We’ve been to the Dominican Republic on another cruise. I remembered getting off the ship to explore and getting right back on the ship. I don’t remember the name of the port but it was nothing like what we found in Santa Domingo.
On our way to breakfast, we stopped for a picture of the city. The Spanish style architecture punctuated the skyline above the wall that surrounded the old part of the city directly across from where we were docked.
Christopher Columbus discovered the island in 1492 (when he was out sailing the ocean blue). Actually the little rhyme I learned in school wasn’t far off. The Atlantic Ocean was called the Ocean Sea then. He named the island La Isla Espanola for the Spanish monarch who financed the Italian’s explorations. The island of Hispaniola, as it is now known, is occupied by both the Dominican Republic and Haiti. It was Columbus’ brother, Bartholomew, who actually settled Santo Domingo and it remains the oldest continuously inhabited European settlement in the Americas.
There were lots of old historic buildings to explore if you were a mind to but we chose to take an excursion that would get us out in the open and walking—at least that’s what we hoped. We didn’t read the fine print, I guess. The panoramic part of our tour took us past several historic buildings and many of the newer ones all described aptly by our guide who spoke very good English.
Arriving at the National Botanical Gardens that we were to explore, we discovered that it would be by an open air tram that ran through the park. It took several tries to get people situated and then we ended up taking a different train that held more people to accommodate our group. A few were exasperated with the organization and opted to do a little exploring on their own. I wish we’d joined them but then we would have missed the fun.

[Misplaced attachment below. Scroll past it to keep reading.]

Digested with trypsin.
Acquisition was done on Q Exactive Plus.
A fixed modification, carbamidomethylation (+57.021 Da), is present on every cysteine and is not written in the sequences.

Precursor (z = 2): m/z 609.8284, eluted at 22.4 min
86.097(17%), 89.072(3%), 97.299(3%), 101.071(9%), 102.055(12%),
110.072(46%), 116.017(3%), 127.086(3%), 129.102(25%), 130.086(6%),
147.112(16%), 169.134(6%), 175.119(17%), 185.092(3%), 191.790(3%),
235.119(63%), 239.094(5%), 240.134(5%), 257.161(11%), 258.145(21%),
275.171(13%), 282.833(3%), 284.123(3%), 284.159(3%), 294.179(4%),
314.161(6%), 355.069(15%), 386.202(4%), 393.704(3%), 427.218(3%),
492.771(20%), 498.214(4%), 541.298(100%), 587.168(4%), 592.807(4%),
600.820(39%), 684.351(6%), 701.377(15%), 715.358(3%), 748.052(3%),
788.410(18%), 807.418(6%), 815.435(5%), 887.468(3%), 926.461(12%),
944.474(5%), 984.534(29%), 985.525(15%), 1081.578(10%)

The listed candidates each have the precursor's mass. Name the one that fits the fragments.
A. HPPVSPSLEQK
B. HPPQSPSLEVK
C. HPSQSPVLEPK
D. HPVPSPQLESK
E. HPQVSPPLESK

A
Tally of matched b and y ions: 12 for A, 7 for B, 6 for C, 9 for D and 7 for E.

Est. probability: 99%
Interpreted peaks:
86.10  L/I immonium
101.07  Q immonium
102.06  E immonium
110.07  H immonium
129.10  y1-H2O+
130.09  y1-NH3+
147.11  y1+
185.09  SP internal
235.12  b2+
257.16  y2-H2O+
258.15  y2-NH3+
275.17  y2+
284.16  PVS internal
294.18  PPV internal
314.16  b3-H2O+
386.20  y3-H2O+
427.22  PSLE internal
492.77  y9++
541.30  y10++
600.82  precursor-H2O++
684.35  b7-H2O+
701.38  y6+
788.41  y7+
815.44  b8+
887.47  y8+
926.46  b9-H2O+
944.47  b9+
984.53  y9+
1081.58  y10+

People are a hoot if you don’t take them too seriously. One lady just kept tapping her iPhone at all the “glorious vegetation.” To me it looked like the jungle with lots of palm trees, bamboo trees and vines everywhere clamoring to get more sun. A muddy stream that looked polluted was declared to be a beautiful brook. I looked twice to be sure I hadn’t missed something.
Then the driver warned us that the train would begin to move fast. A siren sounded and we took off at a dizzying speed of probably 20 mph for about three minutes then slowed as our guide kept naming the different trees we passed.
The highlight was to be a Japanese garden which was very nicely planted and trimmed and dotted with appropriate Japanese statuary as well as the token bridge. As one man said, there weren’t any original Japanese plants there.
The most beautiful part of the park was actually the entrance where a stone design in the paving made a nice pattern and the water fountains and plantings that were blooming created a pastoral area where you could sit and enjoy the lovely cool breeze that chased the heat.
On our way back to the ship, much to our chagrin, the guide took us to a shopping mall for “immersion into the culture.” The mall was very upscale. Cartier, Louis Vuitton, Nike, and other familiar names graced the six floors of the mall. It was quite a contrast to the mostly poor areas we had driven through and continued on through as we caught a glimpse of Chinatown. People were hanging their laundry from the bars that covered their windows. The bars we were assured were not because of crime but were there to allow fresh air to flow through the homes as the windows were kept open.
It was a very interesting morning. We arrived back at the ship just in time to grab some lunch and meet some new friends that we seemed to be running into at the same table each afternoon. The afternoon ahead would be spent at paddle tennis and blogging. I needed to catch up on some work while the ship was stationary and the internet not as busy.